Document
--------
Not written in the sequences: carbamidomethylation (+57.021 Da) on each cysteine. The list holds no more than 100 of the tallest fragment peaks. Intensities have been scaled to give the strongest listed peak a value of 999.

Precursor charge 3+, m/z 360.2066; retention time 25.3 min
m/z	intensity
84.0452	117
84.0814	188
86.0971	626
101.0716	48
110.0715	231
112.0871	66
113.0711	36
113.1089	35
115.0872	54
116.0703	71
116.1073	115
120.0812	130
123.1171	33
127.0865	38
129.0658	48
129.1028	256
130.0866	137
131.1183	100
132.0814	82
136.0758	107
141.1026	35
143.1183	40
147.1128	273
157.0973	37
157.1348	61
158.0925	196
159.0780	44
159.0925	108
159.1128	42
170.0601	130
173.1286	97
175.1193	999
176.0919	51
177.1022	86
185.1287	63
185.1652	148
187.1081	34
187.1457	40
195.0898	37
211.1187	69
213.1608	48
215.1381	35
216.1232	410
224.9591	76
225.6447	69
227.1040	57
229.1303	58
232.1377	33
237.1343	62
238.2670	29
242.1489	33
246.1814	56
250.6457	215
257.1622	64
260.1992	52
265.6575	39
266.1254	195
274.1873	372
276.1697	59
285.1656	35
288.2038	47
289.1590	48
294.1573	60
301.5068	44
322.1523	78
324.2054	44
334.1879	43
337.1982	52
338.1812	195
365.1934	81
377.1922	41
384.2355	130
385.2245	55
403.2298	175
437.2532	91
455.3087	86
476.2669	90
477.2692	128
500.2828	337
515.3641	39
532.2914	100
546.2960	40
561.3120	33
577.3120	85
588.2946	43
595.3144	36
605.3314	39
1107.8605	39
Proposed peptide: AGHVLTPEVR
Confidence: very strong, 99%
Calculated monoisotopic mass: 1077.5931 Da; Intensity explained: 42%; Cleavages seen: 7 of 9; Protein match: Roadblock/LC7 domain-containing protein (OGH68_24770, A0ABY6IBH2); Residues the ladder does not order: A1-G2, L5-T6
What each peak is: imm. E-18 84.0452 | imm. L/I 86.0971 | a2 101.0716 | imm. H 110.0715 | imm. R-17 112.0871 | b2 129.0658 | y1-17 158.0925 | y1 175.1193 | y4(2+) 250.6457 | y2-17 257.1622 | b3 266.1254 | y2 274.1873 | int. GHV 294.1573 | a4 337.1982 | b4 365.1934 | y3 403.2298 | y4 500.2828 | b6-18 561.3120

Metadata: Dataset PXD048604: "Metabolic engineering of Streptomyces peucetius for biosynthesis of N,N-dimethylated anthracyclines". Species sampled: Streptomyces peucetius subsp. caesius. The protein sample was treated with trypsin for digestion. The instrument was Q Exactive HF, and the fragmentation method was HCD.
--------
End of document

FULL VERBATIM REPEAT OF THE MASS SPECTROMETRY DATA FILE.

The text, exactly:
Not written in the sequences: carbamidomethylation (+57.021 Da) on each cysteine. The list holds no more than 100 of the tallest fragment peaks. Intensities have been scaled to give the strongest listed peak a value of 999.

Precursor charge 3+, m/z 360.2066; retention time 25.3 min
m/z	intensity
84.0452	117
84.0814	188
86.0971	626
101.0716	48
110.0715	231
112.0871	66
113.0711	36
113.1089	35
115.0872	54
116.0703	71
116.1073	115
120.0812	130
123.1171	33
127.0865	38
129.0658	48
129.1028	256
130.0866	137
131.1183	100
132.0814	82
136.0758	107
141.1026	35
143.1183	40
147.1128	273
157.0973	37
157.1348	61
158.0925	196
159.0780	44
159.0925	108
159.1128	42
170.0601	130
173.1286	97
175.1193	999
176.0919	51
177.1022	86
185.1287	63
185.1652	148
187.1081	34
187.1457	40
195.0898	37
211.1187	69
213.1608	48
215.1381	35
216.1232	410
224.9591	76
225.6447	69
227.1040	57
229.1303	58
232.1377	33
237.1343	62
238.2670	29
242.1489	33
246.1814	56
250.6457	215
257.1622	64
260.1992	52
265.6575	39
266.1254	195
274.1873	372
276.1697	59
285.1656	35
288.2038	47
289.1590	48
294.1573	60
301.5068	44
322.1523	78
324.2054	44
334.1879	43
337.1982	52
338.1812	195
365.1934	81
377.1922	41
384.2355	130
385.2245	55
403.2298	175
437.2532	91
455.3087	86
476.2669	90
477.2692	128
500.2828	337
515.3641	39
532.2914	100
546.2960	40
561.3120	33
577.3120	85
588.2946	43
595.3144	36
605.3314	39
1107.8605	39
Proposed peptide: AGHVLTPEVR
Confidence: very strong, 99%
Calculated monoisotopic mass: 1077.5931 Da; Intensity explained: 42%; Cleavages seen: 7 of 9; Protein match: Roadblock/LC7 domain-containing protein (OGH68_24770, A0ABY6IBH2); Residues the ladder does not order: A1-G2, L5-T6
What each peak is: imm. E-18 84.0452 | imm. L/I 86.0971 | a2 101.0716 | imm. H 110.0715 | imm. R-17 112.0871 | b2 129.0658 | y1-17 158.0925 | y1 175.1193 | y4(2+) 250.6457 | y2-17 257.1622 | b3 266.1254 | y2 274.1873 | int. GHV 294.1573 | a4 337.1982 | b4 365.1934 | y3 403.2298 | y4 500.2828 | b6-18 561.3120

Metadata: Dataset PXD048604: "Metabolic engineering of Streptomyces peucetius for biosynthesis of N,N-dimethylated anthracyclines". Species sampled: Streptomyces peucetius subsp. caesius. The protein sample was treated with trypsin for digestion. The instrument was Q Exactive HF, and the fragmentation method was HCD.